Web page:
TSA Deploys New Self-Serve Passenger ID Technology

Credit: TSA

The U.S. Transportation Security Administration (TSA) is working toward wide-scale deployment of new passenger identity verification technology.

Now fully deployed at Baltimore-Washington Marshall International Airport (BWI) security checkpoints, the system is aimed at speeding the process in which TSA agents match IDs to boarding passes.

All TSA checkpoints at BWI are now equipped with second-generation credential authentication technology (CAT) units that utilize cameras to match a passenger’s face in real time with his or her ID image. “The technology enhances detection capabilities for identifying fraudulent documents at the security checkpoint,” the TSA says in a statement, adding that the photos “are not saved” and used only “to match the person standing at the travel document checking podium with the photo on the ID that is being presented.”

TSA says the CAT-2 systems are self-service, eliminating the need for passengers to hand IDs to TSA agents for verification at the beginning of the checkpoint.

The equipment, rolled out in 2022 on a limited basis at some U.S. airports, including Denver International (DEN), will be placed in airports across the country following TSA’s signing of a $128 million contract in late April with Idemia Identity and Security USA, the developer of the second-generation CAT systems.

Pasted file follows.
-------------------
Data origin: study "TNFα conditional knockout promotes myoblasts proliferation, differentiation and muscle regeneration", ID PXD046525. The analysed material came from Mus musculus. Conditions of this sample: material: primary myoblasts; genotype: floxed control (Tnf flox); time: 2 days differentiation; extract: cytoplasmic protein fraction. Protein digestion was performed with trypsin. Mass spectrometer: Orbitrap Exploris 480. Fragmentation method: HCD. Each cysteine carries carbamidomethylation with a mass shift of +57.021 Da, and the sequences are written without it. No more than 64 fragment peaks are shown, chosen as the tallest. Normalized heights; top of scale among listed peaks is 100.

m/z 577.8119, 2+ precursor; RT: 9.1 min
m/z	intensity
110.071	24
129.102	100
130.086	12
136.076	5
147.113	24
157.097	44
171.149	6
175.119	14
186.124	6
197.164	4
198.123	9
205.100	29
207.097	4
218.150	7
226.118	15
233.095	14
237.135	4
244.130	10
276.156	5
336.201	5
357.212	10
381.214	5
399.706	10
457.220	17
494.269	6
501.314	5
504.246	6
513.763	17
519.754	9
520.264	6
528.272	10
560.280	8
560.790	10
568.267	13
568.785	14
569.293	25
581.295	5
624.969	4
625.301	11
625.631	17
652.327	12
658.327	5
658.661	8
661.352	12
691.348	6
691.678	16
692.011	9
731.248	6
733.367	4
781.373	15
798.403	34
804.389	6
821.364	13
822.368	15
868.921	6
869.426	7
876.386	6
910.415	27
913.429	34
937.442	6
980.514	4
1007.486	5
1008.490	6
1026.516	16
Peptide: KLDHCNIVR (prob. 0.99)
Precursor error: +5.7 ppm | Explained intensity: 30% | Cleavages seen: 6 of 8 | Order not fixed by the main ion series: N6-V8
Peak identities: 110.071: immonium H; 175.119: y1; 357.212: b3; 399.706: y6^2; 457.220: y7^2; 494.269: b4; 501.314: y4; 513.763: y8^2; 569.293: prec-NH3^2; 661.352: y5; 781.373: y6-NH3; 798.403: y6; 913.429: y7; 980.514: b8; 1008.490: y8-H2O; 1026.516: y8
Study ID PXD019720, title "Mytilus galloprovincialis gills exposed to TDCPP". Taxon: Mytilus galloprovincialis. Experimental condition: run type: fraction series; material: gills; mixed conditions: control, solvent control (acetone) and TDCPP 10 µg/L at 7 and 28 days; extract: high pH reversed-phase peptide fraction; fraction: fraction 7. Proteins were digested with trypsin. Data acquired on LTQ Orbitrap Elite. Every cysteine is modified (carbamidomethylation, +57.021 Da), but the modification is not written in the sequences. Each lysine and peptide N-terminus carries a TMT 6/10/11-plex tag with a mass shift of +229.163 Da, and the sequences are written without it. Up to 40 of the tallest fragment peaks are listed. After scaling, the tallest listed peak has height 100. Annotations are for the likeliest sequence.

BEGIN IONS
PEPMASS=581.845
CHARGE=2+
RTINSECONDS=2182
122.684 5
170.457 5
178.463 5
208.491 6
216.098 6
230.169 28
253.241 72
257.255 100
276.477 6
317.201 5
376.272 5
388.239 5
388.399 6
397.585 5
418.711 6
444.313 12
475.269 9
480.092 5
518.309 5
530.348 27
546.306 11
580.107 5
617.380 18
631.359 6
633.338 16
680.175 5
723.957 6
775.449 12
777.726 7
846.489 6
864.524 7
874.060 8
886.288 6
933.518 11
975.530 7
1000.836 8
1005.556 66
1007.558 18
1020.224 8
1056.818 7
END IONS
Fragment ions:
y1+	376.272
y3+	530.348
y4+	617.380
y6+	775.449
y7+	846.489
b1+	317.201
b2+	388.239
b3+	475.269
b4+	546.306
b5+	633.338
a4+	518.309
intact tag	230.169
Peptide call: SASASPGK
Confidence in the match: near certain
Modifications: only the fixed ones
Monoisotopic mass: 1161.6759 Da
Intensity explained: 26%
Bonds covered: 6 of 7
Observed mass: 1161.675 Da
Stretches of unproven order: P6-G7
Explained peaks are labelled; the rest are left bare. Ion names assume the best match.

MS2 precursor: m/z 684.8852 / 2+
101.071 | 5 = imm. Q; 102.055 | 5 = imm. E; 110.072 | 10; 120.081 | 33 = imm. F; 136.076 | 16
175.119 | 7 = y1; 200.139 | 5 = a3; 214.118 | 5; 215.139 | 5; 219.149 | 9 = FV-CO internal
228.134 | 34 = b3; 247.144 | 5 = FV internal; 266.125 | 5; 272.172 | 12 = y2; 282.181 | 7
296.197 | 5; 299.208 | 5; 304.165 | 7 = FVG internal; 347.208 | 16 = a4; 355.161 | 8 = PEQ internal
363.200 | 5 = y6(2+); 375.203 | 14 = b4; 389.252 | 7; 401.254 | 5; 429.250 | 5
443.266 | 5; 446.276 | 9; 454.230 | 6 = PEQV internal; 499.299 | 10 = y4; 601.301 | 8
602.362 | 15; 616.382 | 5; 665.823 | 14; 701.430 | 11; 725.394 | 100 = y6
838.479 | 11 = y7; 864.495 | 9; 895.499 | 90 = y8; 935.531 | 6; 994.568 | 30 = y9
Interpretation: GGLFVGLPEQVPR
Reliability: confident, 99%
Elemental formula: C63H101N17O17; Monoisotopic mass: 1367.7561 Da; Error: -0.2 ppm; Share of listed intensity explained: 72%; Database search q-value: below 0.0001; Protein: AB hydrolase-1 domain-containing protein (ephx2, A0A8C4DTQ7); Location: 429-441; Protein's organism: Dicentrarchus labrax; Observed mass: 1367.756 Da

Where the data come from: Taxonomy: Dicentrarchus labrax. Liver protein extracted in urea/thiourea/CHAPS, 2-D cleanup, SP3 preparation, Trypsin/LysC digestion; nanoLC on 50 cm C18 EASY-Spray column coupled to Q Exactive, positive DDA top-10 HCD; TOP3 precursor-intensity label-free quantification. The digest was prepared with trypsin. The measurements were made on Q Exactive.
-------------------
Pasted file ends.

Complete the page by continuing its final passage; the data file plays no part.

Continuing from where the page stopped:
“These systems substantially improve identity verification, validate the authenticity of a passenger’s identification credential, confirm pre-screening status and validate flight reservations,” TSA says in a statement. “The second generation CAT-2 systems allow for automated identity verification with an integrated camera for biometric and self-service capabilities. This new contract with Idemia will enable TSA to test, manufacture, procure and deploy over 1,500 new CAT-2 systems to airport security checkpoints nationwide.”

There are 36 of the units now deployed at BWI. “This technology is valuable because it enhances detection capabilities for identifying fraudulent IDs such as driver’s licenses and passports at a checkpoint and it increases efficiency by automatically verifying a passenger’s identification,” Christopher Murgia, the TSA’s federal security director for Maryland, says. “This helps ensure that we know who is boarding flights. The system also confirms the passenger’s flight status by verifying that the individual is ticketed to fly out of that airport on that day.”

Aaron Karp

Aaron Karp is a Contributing Editor to the Aviation Week Network.